Kaipara Harbour is a large enclosed harbour estuary complex on the north western side of the North Island of New Zealand. The northern part of the harbour is administered by the Kaipara District and the southern part is administered by the Auckland Council; the local Māori tribe is Ngāti Whātua. By area, the Kaipara Harbour is one of the largest harbours in the world, it covers 947 square kilometres at high tide, with 409 square kilometres exposed as mudflats and sandflats at low tide. According to Māori tradition, the name Kaipara had its origins back in the 15th century when the Arawa chief, travelled to the Kaipara to visit his nephew at Pouto. At a feast, he was so impressed with the cooked root of the para fern, that he gave the name Kai-para to the district. "Kai" means food in the Māori language. The harbour extends for some 60 kilometres from north to south. Several large arms extend into the interior of the peninsula at the northeast of the harbour, one of them ending near the town of Maungaturoto, only ten kilometres from the Pacific Ocean coast.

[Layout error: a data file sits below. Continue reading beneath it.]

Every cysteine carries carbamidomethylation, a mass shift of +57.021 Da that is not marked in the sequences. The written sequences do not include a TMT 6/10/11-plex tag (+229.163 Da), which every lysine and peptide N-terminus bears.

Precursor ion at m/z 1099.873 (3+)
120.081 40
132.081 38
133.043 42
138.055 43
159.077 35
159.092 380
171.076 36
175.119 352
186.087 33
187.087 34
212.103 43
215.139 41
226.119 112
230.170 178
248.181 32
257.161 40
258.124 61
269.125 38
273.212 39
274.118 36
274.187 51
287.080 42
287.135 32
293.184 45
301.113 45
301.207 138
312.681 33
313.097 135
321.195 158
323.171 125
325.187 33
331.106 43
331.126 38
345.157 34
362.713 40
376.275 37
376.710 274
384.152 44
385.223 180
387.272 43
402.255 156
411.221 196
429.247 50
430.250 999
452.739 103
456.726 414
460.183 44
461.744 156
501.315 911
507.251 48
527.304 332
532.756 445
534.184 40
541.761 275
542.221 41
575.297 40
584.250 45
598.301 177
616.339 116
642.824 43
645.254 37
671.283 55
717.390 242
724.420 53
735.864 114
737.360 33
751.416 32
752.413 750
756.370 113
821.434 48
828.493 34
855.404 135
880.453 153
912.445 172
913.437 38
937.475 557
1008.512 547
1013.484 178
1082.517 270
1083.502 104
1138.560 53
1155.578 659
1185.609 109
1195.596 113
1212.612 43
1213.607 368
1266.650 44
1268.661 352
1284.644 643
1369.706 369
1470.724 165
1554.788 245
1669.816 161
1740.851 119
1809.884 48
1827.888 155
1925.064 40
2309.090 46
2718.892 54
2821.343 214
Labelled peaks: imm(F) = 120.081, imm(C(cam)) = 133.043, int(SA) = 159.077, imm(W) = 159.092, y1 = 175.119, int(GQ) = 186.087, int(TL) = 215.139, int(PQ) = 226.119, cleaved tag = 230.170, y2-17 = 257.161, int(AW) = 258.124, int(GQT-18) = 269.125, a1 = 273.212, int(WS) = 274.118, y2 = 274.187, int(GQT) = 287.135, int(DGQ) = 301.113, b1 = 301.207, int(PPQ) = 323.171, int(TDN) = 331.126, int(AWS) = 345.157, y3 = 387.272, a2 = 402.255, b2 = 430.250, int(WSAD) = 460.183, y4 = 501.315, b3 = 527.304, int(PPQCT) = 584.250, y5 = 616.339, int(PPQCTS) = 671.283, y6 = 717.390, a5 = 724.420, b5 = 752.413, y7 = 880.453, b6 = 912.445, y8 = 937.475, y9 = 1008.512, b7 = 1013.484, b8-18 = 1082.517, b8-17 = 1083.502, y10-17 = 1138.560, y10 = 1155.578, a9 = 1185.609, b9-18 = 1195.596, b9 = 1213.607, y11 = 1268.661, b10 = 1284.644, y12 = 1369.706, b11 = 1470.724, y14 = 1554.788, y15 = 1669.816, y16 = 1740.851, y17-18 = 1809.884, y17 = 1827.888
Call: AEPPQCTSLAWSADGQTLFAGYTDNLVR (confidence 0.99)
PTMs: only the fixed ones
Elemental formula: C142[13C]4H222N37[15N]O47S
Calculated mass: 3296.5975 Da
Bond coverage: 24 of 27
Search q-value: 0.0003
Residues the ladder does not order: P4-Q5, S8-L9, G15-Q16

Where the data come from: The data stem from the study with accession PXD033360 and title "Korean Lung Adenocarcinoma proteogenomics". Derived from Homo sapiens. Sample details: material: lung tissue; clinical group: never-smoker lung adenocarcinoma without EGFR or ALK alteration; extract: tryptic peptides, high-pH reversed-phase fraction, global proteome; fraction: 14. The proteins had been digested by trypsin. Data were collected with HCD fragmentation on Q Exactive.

The harbour has extensive catchments feeding five rivers and over a hundred streams, includes large estuaries formed by the Wairoa, Oruawharo and Kaipara. A number of small islands off the shoreline are connected to the mainland by mudflats at low tide; the Kaipara Harbour is broad and shallow, as it is formed from a system of drowned river valleys. The harbour shoreline is convoluted by the entry of many rivers and streams, is about 800 kilometres long, being the drainage catchment for about 640,000 ha of land; the harbour entrance is a channel to the Tasman Sea. It narrows to a width of 6 kilometres, is over 50 metres deep in parts. On average, Kaipara tides fall 2.10 metres. Spring tidal flows reach 9 km/h in the entrance channel and move 1,990 million cubic metres per tidal movement or 7,960 million cubic metres daily; the harbour head is a hostile place. Big waves from the Tasman Sea break over large sandbanks about five metres below the surface, two to five kilometres from the shore; the sand in these sandbanks comes from the Waikato River.